The American Film Institute has posted detailed production information relating to the 1965 film adaptation of Waugh’s novel The Loved One. Much of this is familiar but there are some previously unseen (or rarely repeated) elements included in their research material from contemporary reports in the trade press and national newspapers. This is part of AFI’s efforts to compile “the AFI Catalog of Feature Films to preserve the legacy of America’s film heritage for future generations, … compiling an authoritative record of the first 100 years of American film.” AFI’s description, for example, includes a mention of several notable actors of the period who were approached about roles (including cameos) in the film:
[Once] in full artistic control, [Tony] Richardson proceeded with casting. A 14 Oct 1963 DV news brief indicated that both Shirley MacLaine and Zero Mostel were eager to work with the director following the success of Tom Jones (1963), while an LAT article published eleven days later indicated that Richardson would likely team with Tom Jones star Albert Finney. Earlier items in the 9 Aug 1963 and 5 Sep 1963 DV stated that Carroll Baker and Peter Sellerswere in consideration to star before Robert Morse landed the leading role later that year.
Meanwhile, DV and Var reported that May’s script went through revisions by Arthur Ross, Charles Eastman, Christopher Isherwood, and Terry Southern. An article in the 19 Jul 1964 NYT alleged that there were “at least seven” versions to date, all intended to “update and expand” the satire of Waugh’s novel to comment on other elements of Southern California lifestyles beyond the Hollywood industry. This also allowed several opportunities for cameo roles, with DV items throughout the late summer and fall of 1964 naming Viven Leigh, Julie Harris, Laurence Olivier, Kim Stanley, Claire Bloom, Peter Finch, Diane Cilento, Alain Delon, Jeanne Moreau, Jerry Lewis, Mickey Rooney, Phil Silvers, and Simone Signoret among those who were in talks to participate. The 3 Sep 1964 and 27 Nov 1964 DV referred to appearances by Gail Gilmore and Jayne Mansfield, while the 29 Jul 1964 DV stated that [Martin] Ransohoff also made his onscreen debut as a studio art director in a scene opposite John Gielgud. Casting announcements included Keenan Wynn, Nina Shipman, Joy Harmon, Todd Mason, Barbara Latell, and Renee Paulin the cast, but their involvement could not be confirmed.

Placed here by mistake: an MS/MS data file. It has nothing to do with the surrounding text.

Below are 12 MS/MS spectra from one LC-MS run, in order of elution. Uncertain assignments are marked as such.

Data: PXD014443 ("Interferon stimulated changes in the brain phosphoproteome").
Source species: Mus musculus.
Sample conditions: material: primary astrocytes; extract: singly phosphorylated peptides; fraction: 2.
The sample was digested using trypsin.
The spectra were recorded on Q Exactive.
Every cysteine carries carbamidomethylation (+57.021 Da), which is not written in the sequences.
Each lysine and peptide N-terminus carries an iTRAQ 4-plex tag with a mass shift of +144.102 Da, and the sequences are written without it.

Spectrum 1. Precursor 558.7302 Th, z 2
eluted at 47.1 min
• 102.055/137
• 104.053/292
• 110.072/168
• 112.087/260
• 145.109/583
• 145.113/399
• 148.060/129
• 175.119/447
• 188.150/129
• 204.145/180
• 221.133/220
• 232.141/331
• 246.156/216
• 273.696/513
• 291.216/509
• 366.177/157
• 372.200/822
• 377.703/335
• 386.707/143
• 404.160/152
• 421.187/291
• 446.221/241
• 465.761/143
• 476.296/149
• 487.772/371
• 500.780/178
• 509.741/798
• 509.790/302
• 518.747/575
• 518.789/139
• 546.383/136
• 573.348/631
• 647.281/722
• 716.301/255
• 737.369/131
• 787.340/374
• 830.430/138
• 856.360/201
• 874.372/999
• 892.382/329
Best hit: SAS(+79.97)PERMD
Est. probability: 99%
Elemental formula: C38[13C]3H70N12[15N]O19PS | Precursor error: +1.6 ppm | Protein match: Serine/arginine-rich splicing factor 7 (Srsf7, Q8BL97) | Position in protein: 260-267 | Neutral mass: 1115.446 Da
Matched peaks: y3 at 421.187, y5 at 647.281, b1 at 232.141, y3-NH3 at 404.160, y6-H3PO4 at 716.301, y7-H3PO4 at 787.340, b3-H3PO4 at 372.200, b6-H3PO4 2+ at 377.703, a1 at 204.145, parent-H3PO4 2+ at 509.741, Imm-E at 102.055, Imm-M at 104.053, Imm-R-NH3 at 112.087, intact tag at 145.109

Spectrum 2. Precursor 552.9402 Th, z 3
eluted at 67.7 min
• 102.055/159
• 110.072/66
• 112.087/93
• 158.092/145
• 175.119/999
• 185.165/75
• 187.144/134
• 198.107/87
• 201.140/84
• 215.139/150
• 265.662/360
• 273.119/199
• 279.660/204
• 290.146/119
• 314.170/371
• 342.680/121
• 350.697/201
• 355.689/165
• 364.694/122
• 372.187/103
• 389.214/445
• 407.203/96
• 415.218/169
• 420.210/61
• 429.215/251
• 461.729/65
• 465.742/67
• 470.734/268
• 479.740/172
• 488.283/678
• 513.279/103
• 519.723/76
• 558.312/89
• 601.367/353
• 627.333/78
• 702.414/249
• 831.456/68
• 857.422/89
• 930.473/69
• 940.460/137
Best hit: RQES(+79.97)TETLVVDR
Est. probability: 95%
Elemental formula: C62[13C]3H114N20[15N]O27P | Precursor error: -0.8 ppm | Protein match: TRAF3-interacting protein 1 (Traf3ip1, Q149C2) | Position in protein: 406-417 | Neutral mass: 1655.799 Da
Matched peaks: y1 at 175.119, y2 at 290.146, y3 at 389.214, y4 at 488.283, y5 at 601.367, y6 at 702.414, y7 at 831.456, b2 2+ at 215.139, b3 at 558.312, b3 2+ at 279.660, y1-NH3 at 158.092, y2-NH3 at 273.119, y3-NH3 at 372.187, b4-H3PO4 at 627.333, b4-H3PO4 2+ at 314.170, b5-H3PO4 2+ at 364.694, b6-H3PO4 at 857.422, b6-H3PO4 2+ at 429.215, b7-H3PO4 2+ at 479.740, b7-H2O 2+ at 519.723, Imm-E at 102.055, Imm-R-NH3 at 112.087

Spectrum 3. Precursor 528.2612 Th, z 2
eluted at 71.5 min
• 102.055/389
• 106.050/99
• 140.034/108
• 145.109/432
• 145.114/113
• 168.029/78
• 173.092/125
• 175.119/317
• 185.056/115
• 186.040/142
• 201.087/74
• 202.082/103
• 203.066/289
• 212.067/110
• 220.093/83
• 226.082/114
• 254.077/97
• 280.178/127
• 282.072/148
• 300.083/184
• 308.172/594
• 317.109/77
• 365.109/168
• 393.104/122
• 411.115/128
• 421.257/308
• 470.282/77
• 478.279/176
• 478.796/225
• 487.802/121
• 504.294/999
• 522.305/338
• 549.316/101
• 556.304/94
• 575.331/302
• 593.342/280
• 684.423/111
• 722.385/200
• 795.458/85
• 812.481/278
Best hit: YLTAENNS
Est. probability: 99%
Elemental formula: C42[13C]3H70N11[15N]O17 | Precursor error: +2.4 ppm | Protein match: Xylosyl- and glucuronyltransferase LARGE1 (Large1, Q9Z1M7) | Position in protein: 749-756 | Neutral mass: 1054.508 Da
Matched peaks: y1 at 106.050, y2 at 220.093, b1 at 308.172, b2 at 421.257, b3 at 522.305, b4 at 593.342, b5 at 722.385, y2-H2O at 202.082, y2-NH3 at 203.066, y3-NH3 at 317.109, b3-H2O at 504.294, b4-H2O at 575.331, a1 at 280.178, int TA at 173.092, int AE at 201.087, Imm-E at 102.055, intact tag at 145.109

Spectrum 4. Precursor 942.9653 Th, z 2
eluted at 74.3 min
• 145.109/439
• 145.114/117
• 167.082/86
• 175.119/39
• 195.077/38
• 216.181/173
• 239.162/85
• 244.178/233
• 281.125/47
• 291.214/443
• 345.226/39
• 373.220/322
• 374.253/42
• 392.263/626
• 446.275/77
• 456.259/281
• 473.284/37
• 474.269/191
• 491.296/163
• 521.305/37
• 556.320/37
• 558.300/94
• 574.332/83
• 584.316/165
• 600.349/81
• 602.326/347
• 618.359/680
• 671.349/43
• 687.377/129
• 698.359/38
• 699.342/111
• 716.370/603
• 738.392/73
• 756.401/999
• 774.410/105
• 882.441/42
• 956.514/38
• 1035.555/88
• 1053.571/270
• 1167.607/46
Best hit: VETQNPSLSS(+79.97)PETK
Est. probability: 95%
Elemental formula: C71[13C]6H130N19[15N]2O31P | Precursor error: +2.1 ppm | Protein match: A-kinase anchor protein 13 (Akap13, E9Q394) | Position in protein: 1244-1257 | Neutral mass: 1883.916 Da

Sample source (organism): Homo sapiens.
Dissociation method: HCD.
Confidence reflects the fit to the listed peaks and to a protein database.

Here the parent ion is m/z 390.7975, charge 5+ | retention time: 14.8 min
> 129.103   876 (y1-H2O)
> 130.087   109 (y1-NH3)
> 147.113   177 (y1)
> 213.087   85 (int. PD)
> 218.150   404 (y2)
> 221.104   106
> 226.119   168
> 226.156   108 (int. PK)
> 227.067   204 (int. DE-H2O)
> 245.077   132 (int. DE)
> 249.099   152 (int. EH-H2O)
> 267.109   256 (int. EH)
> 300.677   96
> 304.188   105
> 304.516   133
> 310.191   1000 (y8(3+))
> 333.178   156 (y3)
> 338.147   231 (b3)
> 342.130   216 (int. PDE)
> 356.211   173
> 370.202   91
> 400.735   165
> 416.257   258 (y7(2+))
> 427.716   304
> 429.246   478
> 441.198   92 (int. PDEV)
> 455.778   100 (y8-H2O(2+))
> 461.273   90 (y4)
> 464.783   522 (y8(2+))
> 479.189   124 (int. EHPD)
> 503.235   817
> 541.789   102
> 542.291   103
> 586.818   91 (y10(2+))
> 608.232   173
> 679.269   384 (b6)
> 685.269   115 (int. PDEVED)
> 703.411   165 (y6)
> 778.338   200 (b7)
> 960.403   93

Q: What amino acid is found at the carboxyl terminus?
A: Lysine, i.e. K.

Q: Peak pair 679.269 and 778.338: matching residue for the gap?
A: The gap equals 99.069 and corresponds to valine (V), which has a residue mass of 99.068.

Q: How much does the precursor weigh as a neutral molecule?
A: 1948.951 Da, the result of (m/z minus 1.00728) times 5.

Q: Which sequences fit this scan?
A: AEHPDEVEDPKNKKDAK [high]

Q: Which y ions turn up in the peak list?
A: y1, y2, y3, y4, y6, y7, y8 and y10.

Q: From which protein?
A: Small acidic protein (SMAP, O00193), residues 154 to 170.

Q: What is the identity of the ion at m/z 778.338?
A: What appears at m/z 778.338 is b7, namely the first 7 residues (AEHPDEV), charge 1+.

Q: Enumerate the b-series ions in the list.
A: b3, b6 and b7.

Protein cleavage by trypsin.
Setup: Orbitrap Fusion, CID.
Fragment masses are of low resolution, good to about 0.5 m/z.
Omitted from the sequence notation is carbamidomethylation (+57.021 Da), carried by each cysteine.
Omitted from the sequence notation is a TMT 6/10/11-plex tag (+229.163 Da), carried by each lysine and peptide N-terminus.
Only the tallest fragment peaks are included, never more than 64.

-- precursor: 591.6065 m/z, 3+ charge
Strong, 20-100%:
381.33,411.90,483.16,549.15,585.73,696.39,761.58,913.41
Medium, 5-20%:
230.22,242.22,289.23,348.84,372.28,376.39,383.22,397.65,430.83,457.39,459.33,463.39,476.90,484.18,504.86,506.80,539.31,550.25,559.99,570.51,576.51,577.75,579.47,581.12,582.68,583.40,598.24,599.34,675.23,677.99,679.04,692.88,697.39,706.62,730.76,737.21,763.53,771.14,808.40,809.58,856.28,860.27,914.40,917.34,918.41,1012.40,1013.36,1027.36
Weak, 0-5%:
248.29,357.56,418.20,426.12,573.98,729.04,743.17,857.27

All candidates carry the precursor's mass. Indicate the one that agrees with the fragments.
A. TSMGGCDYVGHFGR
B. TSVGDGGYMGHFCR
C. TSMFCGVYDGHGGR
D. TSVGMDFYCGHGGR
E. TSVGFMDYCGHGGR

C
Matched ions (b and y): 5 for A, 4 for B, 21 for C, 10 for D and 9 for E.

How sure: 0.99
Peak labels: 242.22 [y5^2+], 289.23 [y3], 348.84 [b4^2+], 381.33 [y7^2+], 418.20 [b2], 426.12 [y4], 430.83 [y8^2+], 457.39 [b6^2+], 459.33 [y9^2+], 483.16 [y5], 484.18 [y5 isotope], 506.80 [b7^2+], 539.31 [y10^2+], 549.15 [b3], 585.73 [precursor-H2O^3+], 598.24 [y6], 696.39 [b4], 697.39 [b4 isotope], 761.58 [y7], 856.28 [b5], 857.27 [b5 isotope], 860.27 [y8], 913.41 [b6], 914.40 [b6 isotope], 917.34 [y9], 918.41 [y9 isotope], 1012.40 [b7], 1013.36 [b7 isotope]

The entry also includes detailed identifications of locations around Los Angeles where portions of the film were shot:
According to a 23 Jul 1964 DV news story, scenes of the fictional “Metropolitan Studios” were shot at the Metro-Goldwyn-Mayer (MGM) studios in Culver City, CA. A 25 Sep 1964 DV story indicated that area locations included the Beverly Hills Health Club, Greystone mansion, Pet Haven Pet Cemetery in Gardena, a private home on West 20th Street in Los Angeles, the Fish Shanty restaurant, Gaslight Club, and the Twentieth Century-Fox Film Corp. studio commissary. The 24 Nov 1964 DV stated that James Coburn’s scenes were shot at the Pan American and Trans World Airlines satellite offices at Los Angeles International Airport. Problems arose at the Greystone mansion, as a 24 Sep 1964 LAT news story reported vandalism on the property, and the 23 Oct 1964 DV indicated that the city of Beverly Hills rejected the unit’s plans to film a helicopter landing on the premises.
Some financial details are also included. The “negative cost” of production ballooned from a budget of $1.9 million to “around” $4 million. “A 4 Jan 1967 Var list of “Big Rental Pictures of 1966” calculated total domestic rentals at $1.9 million, with $2 million of anticipated revenue.” It was not a blockbuster.
The sources abbreviated in the text are DV (Daily Variety), LAT (Los Angeles Times), NYT (New York Times) and Var (Variety). Page references and dates are provided at the end of the article.